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Here’s the guest post I did. Enjoy!
DIY Teacup Candles
Candles are a beautiful gift for the holidays, especially when homemade. This DIY instruction will show you how to make very pretty (and very cheap!) teacup candles from materials found at thrift stores.
You will need:
- Two pots and water (two make a double boiler)
- Wooden skewers/pens/chopsticks
Step 1. Gather your materials
I went to a Goodwill store in Boston where I found all of my materials. This particular store had a whole section devoted to donated candles, so I gathered up many different ones. I would definitely recommend picking up any tapered ones or ones with long wicks that you could use for your project. This way you don’t have to make your own wicks, which can be quite a process. I spent $4 on all of my candles.
Any old teacups will work. I picked out different styles of teacups but if you found a whole set you could have all matching candles. None of mine came with saucers, but keep the saucer in mind as it could be a cute addition to the candle! I bought 10 teacups for about $6.
NOTE: You have to melt the wax, so one of your pots will have wax directly in it. If you don’t want this, consider picking up a cheap pot at the thrift store to use instead.
Step 2. Melt the wax
I pulled the wicks out of my long tapered candles to use for the teacup candles. You can also pull them out after the wax has melted, but then you would have to let them dry. Set up your double boiler by putting about 2 inches of water in one pot and nesting a slightly smaller pot inside. You can search online for a better description if you need it, but you’re essentially setting up the pots like you would to melt chocolate. My wax melted within 10 minutes.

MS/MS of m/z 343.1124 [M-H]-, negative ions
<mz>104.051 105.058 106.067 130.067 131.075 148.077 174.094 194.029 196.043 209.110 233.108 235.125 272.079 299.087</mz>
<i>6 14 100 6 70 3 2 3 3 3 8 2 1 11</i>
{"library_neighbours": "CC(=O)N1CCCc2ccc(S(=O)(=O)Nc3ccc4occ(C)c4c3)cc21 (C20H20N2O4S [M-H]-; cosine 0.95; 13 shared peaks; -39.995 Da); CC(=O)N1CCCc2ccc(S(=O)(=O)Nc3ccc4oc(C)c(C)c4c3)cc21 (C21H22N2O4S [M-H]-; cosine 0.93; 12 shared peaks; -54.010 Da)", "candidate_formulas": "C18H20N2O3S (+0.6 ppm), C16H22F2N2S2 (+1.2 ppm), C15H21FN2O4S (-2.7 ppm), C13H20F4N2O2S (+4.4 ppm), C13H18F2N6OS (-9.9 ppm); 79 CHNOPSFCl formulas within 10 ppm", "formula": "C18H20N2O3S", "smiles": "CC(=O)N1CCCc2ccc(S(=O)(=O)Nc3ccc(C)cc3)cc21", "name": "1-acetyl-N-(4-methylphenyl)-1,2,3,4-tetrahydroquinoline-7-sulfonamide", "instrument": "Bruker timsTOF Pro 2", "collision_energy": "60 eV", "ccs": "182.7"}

Step 3. Set up your teacups
While the wax is melting, set up your teacups with their wicks. Lay a pen or a skewer across the top of your teacup. Then take the wicks you pulled out of the tapered candles and measure so that the wick just touches the bottom of the teacup. I would do a rough cut of the wick at that point, and then I would wrap it around the pen to make a candy cane shape and hold it in place. You could also use tape or ‘trap’ it in between two taped together chopsticks…it doesn’t matter, as long as it’s centered!
Step 4. Pour in the wax
When the wax is melted, pour it slowly into your teacups. I would definitely suggest putting down some sort of old towel under the pot in case some wax spills. Fill it up leaving a little space before the edge of the teacup. Also keep the height of your wick in mind…you don’t want it to be too short and drown in the wax! Also, feel free to adjust the wick at this point before the wax hardens.
Step 5. Let the wax harden/trim wicks
I made my candles at night and the next morning they were beautiful and hard! This also explains the difference in lighting in my pictures. One thing to keep in mind is that for some reason that I don’t understand, you will almost inevitably end up with a slight depression in the middle of your candle. They don’t bother me, but if you want the surface of your wax to be smooth you should pour more melted wax in and let it harden again. At this point you should also trim the wick. There’s not a real science to it, just don’t trim them way too short or leave them way too long.
Step 6. Enjoy!
You just made beautiful, easy, and cheap, homemade gifts at $1 a piece! Spread the holiday love and share them with your friends and family!